Older diabetes patients are often overtreated
Several studies have found that older patients with diabetes are often overtreated – meaning that they are taking more medications, or medications at too high doses, than they need to achieve a safe level of sugar control.
Recently, we reported that doctors deintensified medications for only a quarter of nearly 25,000 older patients with diabetes who were treated to potentially dangerously low levels of sugar control. Deintensification rates barely budged even if the patient has had low blood sugar multiple times or had severely limited life expectancy.
In patients with low blood sugar who did not have their treatment deintensified, 40% did not even have their diabetes control values rechecked within six months. This means that the majority of overtreated patients continued to take medications that they did not need or at doses that were too high.
Why don’t clinicians deintensify treatment?
Doctors usually focus on intensifying therapy to control blood sugar, which means that deintensifying treatment can take a completely new mindset.
In another study, we asked primary care providers what they thought would be appropriate treatment for a hypothetical patient in his late 70’s who has had diabetes for 20 years and also has kidney disease. The patient takes two pills every day to manage his diabetes, but could be fine just taking one of them. We found that 39% of almost 600 respondents felt that this patient would continue to benefit from stringent diabetes control – despite current expert recommendations to the contrary.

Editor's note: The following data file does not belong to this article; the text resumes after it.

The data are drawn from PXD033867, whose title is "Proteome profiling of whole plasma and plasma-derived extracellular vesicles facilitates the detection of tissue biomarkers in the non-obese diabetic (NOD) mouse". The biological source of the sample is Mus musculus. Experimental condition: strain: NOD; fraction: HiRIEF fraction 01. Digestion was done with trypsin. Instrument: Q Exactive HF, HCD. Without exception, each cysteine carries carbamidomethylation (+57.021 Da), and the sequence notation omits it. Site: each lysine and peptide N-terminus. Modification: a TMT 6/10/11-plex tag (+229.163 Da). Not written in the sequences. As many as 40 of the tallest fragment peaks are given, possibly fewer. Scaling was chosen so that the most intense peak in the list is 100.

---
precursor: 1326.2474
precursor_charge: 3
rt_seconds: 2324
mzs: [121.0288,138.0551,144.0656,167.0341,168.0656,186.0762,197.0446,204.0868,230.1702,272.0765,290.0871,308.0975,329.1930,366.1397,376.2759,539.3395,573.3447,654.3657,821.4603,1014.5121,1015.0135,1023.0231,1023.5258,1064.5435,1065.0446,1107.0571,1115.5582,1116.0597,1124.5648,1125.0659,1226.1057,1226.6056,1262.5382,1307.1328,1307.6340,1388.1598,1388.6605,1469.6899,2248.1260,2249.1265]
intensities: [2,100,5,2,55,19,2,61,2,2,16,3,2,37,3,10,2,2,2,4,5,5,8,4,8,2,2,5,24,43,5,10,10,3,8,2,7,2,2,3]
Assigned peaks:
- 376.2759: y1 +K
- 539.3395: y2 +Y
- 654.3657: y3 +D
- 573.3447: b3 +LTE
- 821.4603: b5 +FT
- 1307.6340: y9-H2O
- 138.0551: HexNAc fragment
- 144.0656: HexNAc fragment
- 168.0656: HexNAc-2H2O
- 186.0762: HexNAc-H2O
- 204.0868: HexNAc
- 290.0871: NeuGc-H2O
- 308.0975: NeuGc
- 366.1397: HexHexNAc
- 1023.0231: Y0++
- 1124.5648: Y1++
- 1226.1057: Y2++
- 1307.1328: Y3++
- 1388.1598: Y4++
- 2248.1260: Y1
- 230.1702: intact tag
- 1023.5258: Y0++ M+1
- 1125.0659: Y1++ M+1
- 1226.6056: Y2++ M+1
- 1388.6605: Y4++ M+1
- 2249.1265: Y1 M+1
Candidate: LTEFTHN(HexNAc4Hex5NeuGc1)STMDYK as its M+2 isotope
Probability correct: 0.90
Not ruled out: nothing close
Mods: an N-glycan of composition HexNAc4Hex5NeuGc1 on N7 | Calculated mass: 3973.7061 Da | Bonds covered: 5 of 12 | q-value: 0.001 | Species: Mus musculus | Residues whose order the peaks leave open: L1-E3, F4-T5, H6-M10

When we looked at reasons why, 42% of providers worried that not treating him intensively could harm the scores on their clinical report cards, which track the quality of care the doctors’ provide to their patients. Nearly one-quarter worried about legal liability resulting from decreasing medications.
Just as troubling, 30% wouldn’t deintensify the diabetes medications because they worried they wouldn’t have enough time to discuss these changes with the patient.